Calcio Storico: A Guide to Florence’s Historic Sport

Calcio storico in Florence’s Piazza Santa Croce!

Before I came to Florence, I made a presentation on the local culture for my GO class. Part of the project highlighted calcio storico, Florence’s five hundred year old sport. Unfortunately, the tournament takes place in June: I wouldn’t be seeing the rugby-soccer-wresting sport live.

The ‘field’ appeared (and disappeared) very quickly.

Well, that’s what I thought until I started seeing flyer’s pop up in the windows of local businesses anyway. There was going to be a calico storico match! I had been considering a day trip, but knew that I couldn’t leave Florence if I had the chance to see something that was so culturally significant.

Saturday’s match took place in a sand pit which appeared overnight in Piazza Santa Croce. The game originated in the piazza in the 1400’s and is still played there! Rumor has in that in 1490 a match of the aggressive sport was played on the frozen Arno river.

In the modern day tournament, there are four teams (blue, red, white, green) representing the four quarters of Florence: Santa Croce, Santa Maria Novella, Santo Spirito, and San Giovanni. The match I saw was a little bit more of a throwback.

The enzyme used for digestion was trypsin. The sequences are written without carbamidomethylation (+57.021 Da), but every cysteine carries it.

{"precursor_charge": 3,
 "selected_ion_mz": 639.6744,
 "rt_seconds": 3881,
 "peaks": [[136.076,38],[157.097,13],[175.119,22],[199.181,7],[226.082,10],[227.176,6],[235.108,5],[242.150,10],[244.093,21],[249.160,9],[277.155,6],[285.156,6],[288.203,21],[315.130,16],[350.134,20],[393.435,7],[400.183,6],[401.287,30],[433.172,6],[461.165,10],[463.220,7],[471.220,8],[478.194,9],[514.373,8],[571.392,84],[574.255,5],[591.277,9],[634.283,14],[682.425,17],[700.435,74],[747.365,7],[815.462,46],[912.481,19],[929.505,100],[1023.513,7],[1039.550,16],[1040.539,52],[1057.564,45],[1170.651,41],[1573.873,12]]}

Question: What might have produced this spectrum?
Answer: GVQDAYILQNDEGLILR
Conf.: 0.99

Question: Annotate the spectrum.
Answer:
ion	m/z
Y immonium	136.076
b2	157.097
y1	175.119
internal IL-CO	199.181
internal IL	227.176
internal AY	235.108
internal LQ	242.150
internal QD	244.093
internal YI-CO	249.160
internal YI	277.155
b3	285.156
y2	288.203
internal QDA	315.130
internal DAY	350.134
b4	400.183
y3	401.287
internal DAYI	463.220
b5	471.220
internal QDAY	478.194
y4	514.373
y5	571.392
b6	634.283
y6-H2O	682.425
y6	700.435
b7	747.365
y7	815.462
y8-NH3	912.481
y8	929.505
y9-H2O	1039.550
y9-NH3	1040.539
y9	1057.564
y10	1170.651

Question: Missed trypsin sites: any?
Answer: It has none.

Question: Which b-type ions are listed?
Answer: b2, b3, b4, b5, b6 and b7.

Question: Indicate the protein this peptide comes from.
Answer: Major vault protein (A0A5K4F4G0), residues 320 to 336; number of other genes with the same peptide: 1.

Members of the white team, preparing to play.

The players were ‘retired’ calcio storico players and the game was green against white, symbolizing a recreation of a historic match played while Florence was under siege in 1530.

Fighting with each other, even though the ball isn’t in sight.

I’m not a sports person…on my last day of high school gym class, I vowed that I would never play volleyball again for the rest of my life (and I’ve stuck to it so far.) Yet, I found myself in the rain, enraptured by the chaos of this game.

The object of the game is to get the ball into the goal; when a goal is made, teams switch sides. A match is 50 minutes long. At some point, there was a lot of colored smoke; I’m assuming that it was an indictor of how much time remained.

Granted, I might not have understood all the rules, but I’m pretty sure there aren’t many. Essentially anything is allowed except for punches or kicks directly to the head. According to my Italian teacher, the game is a lot more civilized now than it was in the past; previously, people cleaning up from the game claimed to have found chunks of ear! The fact that it was retired players probably cut down on the violence a little bit too–but one player was taken off the field by paramedics.

Oh, and they wear funny Renaissance pants. The pants were probably my favorite part.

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